Generative AI has already shaped up to be a fiercely competitive consumer-facing space, one in which AI tech valuations soared, as well as one that creates new demands from talent like how to write good prompts for a large language model.
Though the tech giants have generated most of the early headlines, what has been missed that you, as a marketer, need to be checking out is what’s going on in both costs (dropping dramatically so access is easier) and in the part of the marketplace that is seeing the most interesting developments if the least press attention–the smaller emerging players that you might not have have heard of have lots of new products to sell.
In 2022, investors poured $4.5 billion into 269 generative AI deals globally and YCombinator’s class of 2023 AI startups is the biggest ever. Through the rest of 2023, we should be seeing a faster pace of investments in new players. This will be even more important if, as the latest predictions have it, the economy skirts a recession and, as a result or cause, digital advertising grows.
There are many startups, some of which haven’t gotten the attention they deserve as they are doing incredible things for marketers and disrupting the marketplace with fierce competition.
Scale AI, a new ecommerce startup, is offering a full-stack AI platform for any enterprise. Shopify is also using generative AI in commerce for product descriptions. Alison is an a16z funded startup out of Israel that analyzes creative work, such as typeface characters, colors, sounds and text. It then gives the members of the creative team a data-driven creative brief prompt that they can use to feed into a generative AI image production platform like Midjourney or Stable Diffusion. A new app called Roll takes the work out of editing video (and recreates dolly shots and other cool effects) with AI. A startup called Jasper just raised $125 million to help marketers auto-generate promotional blog posts, photos, press releases and other marketing materials. Replikr uses generative AI to create customer-service avatars, and Musico creates original copyright-free advertising jingles. A video editor called Veed automatically takes the umms and ahhs out of video and picks your best takes for you. And GoCharlie.AI has a generative AI marketing assistant designed to create promotional social-media posts. And that’s just the tip of the iceberg.
AI models are already impressively capable when it comes to generating music and mimicking human voices. In music, generative AI is likely to increasingly become a valuable tool for songwriters and composers, creating novel compositions that can serve as inspiration or encourage musicians to approach their creative process in new ways. We are also likely to see it being used to create real-time, adaptive soundtracks – for example, in video games or even to accompany live footage of real-world events such as sports. AI voice synthesis will also improve, bringing computer-generated voices closer to the levels of expression, inflection and emotion conveyed by a human voice. This will open new possibilities for real-time translation, audio dubbing and automated, real-time voiceovers and narrations.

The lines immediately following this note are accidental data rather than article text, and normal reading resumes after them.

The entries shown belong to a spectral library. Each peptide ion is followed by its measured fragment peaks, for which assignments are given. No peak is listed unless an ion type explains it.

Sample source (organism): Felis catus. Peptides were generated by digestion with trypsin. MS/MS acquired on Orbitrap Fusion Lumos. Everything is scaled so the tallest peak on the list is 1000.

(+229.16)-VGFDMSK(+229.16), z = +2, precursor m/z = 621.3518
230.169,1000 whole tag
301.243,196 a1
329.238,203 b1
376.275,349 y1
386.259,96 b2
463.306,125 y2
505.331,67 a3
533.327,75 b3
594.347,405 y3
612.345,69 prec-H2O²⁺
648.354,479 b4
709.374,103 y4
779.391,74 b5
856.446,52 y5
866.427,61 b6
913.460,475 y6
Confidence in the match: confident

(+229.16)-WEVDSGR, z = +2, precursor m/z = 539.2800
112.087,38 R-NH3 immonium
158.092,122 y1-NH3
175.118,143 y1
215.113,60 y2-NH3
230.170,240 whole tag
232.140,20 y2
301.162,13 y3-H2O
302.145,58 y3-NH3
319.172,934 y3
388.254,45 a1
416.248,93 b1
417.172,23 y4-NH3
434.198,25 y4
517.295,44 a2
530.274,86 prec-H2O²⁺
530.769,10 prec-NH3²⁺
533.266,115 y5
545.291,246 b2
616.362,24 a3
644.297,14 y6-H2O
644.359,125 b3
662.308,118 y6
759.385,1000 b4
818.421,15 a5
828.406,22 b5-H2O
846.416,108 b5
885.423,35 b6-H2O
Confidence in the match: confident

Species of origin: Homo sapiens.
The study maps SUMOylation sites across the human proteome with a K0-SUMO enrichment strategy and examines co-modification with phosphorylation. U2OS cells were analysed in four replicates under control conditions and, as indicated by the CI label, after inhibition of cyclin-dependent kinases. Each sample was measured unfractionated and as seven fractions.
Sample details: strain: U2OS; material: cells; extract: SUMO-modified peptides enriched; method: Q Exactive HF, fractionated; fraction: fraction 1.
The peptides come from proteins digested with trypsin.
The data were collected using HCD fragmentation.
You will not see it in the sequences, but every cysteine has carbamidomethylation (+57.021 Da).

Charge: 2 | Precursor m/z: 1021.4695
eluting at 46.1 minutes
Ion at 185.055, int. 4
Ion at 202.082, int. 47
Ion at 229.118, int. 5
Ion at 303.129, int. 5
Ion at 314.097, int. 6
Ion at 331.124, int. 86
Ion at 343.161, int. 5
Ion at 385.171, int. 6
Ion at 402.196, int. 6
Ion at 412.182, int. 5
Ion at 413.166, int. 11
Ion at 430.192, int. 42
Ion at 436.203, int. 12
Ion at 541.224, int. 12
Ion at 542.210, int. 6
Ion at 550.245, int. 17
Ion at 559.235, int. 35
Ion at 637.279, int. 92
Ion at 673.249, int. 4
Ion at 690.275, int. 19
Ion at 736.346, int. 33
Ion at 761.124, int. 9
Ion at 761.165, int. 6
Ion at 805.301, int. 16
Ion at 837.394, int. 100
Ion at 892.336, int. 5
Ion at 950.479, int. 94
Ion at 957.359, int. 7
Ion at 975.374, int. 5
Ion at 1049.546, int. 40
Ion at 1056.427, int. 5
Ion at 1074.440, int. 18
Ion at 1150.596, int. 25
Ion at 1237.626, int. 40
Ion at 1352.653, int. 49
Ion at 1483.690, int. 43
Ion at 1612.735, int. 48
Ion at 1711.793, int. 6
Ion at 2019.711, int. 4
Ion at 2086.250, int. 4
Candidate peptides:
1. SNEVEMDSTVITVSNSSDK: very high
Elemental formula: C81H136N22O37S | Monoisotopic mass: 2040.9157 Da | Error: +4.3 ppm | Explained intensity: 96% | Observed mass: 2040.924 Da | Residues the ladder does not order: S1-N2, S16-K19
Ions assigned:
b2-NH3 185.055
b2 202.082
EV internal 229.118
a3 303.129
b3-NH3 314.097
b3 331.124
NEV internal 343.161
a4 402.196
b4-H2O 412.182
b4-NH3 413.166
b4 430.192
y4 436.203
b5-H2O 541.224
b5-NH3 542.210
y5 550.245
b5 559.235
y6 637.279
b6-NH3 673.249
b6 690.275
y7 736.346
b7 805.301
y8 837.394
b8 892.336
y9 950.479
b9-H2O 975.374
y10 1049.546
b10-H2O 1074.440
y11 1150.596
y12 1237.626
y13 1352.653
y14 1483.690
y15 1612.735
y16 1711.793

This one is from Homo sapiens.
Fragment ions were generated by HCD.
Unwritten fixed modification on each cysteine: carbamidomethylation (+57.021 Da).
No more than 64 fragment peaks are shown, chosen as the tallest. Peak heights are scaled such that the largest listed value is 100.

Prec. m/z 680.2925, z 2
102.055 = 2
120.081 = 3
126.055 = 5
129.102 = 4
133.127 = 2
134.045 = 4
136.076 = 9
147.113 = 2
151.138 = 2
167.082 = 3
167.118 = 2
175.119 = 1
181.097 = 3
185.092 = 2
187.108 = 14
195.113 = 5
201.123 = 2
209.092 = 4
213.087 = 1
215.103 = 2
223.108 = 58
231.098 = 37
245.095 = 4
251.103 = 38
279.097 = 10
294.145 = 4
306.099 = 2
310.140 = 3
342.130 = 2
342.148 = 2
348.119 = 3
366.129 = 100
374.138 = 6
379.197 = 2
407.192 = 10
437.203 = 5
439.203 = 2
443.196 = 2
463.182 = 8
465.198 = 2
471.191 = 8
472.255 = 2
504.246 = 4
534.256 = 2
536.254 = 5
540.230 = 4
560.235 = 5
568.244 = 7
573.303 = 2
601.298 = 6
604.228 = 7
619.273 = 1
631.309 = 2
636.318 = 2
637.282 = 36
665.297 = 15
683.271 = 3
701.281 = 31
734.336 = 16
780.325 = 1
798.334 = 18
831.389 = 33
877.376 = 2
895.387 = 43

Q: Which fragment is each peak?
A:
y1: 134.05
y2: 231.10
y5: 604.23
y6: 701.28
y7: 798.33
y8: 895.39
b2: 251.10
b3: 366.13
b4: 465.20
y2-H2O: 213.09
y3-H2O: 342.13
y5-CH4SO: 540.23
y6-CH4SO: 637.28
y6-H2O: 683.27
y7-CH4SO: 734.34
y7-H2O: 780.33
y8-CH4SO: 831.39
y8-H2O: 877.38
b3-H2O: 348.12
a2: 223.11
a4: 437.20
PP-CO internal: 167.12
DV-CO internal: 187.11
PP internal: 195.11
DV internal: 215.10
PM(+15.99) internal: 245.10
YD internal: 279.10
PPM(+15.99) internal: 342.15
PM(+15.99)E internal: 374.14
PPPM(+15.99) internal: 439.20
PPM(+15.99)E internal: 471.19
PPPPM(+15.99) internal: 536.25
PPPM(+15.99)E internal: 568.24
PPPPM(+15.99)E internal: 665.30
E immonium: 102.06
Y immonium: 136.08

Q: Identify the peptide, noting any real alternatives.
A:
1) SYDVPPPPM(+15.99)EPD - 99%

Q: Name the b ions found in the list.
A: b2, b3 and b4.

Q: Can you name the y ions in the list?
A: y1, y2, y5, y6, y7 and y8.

Of course, this also changes the game for advertising on media properties. With gen AI, instead of getting a search result and then navigating to the site that delivered it, a synopsis of what a consumer wants to know will be summarized right on page or in the chat window. There’s no need to click for more—it’s all there. But that same consumer might click on related ad links that are strategically presented instead.
Efficiency in scale and the ability to generate everything from translations without human intervention to automated ad personalization and dynamic responsiveness to the on-the-fly effectiveness improvements are possible through so many new offerings.
At the same time, across the industry, competition has meant that the most important costs of AI–training models, running AI models (i.e., AI inferences) and hardware needed to power AI computation–have been dropping dramatically and they continue to fall rapidly.
As has been our experience throughout the tech revolution, as the technology improves, it becomes more efficient, with drastic reductions of required compute power. Just for one example, AI training costs have been dropping at an annual rate of 70% since 2020. A model that cost $4.6 million to train in 2020 is expected to drop to $30 by 2030!
It made sense at first that the main search and advertising players would be among the first to use gen AI because the technology wasn’t cheap. But now with the vibrant competition all around, it’s anyone’s game as the prices have continued to drop across the board–and will be, by 2030, a small fraction of what they once were.
Gen AI is following the usual pattern of new emerging capabilities, opening up new areas of fierce competition in tech from which the market has shown, again and again, the ability to generate economic advantages as the spinning wheel of winners and losers goes round and round, not needing tech-wanna-be bureaucrats to interfere as the tech world changes all on its own.